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Astronomers recently made a groundbreaking discovery, uncovering a remarkable phenomenon known as "Ultra-Fast Radio Bursts." These bursts, lasting only millionths of a second, have captured the attention of the scientific community.

Astronomers have recently made a breakthrough, known as the "Ultra-Fast Radio Burst".

By harunur roshidPublished 6 months ago 3 min read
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Astronomers recently made a groundbreaking discovery, uncovering a remarkable phenomenon known as "Ultra-Fast Radio Bursts." These bursts, lasting only millionths of a second, have captured the attention of the scientific community.
Photo by Shiro hatori on Unsplash

A recent study in Nature Astronomy examines the discovery of "ultra-fast radio bursts," a new type of fast radio bursts (FRBs) that astronomers have found to last for a remarkably short duration of ten millionths of a second or less. In comparison, traditional FRBs typically last only thousandths of a second. This study builds on a previous research conducted in 2021 that proposed the possibility of FRBs lasting for millionths of a second. Moreover, this finding follows astronomers' recent announcement of the detection of the oldest and farthest FRB observed, located approximately 8 billion light-years away from Earth.

Mark Snelders, a Ph.D. candidate at ASTRON and the University of Amsterdam (the Netherlands), who served as the lead author of the most recent study and co-author of the 2021 study, noted that discussions on this topic were frequent during their group meetings. By chance, he discovered the existence of a public dataset suitable for their research.

The study's approach involved obtaining five hours of data on a known FRB known as FRB 20121102A, which was discovered in November 2012 and is approximately three billion light-years away. This FRB is recognized as the first known repeating FRB in accordance with a 2022 study. The data for the study was obtained from the Breakthrough Listen project, a global scientific collaboration aiming to find evidence of extraterrestrial intelligence. Specifically, the data was derived from the Breakthrough Listen at Green Bank segment of the Open Data Archive.

Upon acquiring the data, the researchers divided the initial 30 minutes into 500,000 individual images per second. By applying machine learning and software filters, they successfully identified eight ultra-fast radio bursts lasting a mere ten millionths of a second or less. To provide context, ten millionths of a second is equivalent to 0.0000001 seconds.

The researchers emphasize that their detection and characterization of these microsecond-duration bursts highlight the presence of a population of ultra-fast radio bursts that existing wide-field FRB searches overlook due to inadequate time resolution. These results indicate that FRBs occur more frequently and exhibit greater diversity than originally anticipated. Consequently, these findings have the potential to enhance our understanding of energy, waiting times, and the distribution of burst rates.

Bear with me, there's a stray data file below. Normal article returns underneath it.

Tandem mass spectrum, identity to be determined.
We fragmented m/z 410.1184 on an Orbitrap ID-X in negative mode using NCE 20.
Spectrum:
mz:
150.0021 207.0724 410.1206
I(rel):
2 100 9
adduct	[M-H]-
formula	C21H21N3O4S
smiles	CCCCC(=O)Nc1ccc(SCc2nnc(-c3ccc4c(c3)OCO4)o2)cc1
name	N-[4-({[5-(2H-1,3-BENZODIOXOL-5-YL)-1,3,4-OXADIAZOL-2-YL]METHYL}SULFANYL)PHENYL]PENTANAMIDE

While uncertainties persist regarding the origins of these ultra-fast radio bursts, the research team anticipates identifying additional instances in the future. Nevertheless, the challenge lies in locating data files capable of being divided into 500,000 separate images per second, as certain files lack the necessary specifications for such division.

The team's long-term objective involves utilizing FRB data to map the space between stars and galaxies. They believe that this endeavor will provide invaluable insights into the interactions between galaxies and the surrounding gas.

FRBs represent some of the most enigmatic celestial phenomena ever studied since their initial discovery in 2007. Over time, astronomers have made significant progress in comprehending their potential origins and the abundance of FRBs in the universe. For example, it has been established that the majority of FRBs originate outside of our Milky Way Galaxy.

In 2020, astronomers identified a source of FRBs originating from a magnetar within our own Milky Way Galaxy. Furthermore, while FRB 20121102A is recognized as the first known repeating FRB, a 2023 study identified 25 regularly repeating FRBs through the Canadian Hydrogen Intensity Mapping Experiment (CHIME), located in British Columbia, Canada. Just to date, CHIME has detected over 1,000 FRBs.

What new discoveries will astronomers make in the years and decades to come regarding FRBs and ultra-fast radio bursts? Only time will reveal the answers, underscoring the limitless potential of scientific exploration.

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About the Creator

harunur roshid

I am harun so exitet Vocal site. I love to earn online.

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Comments (3)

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  • Alex H Mittelman 6 months ago

    Radio bursts are awesome! Thank you for sharing!

  • thanks

  • StoryholicFinds6 months ago

    Love it! ❤️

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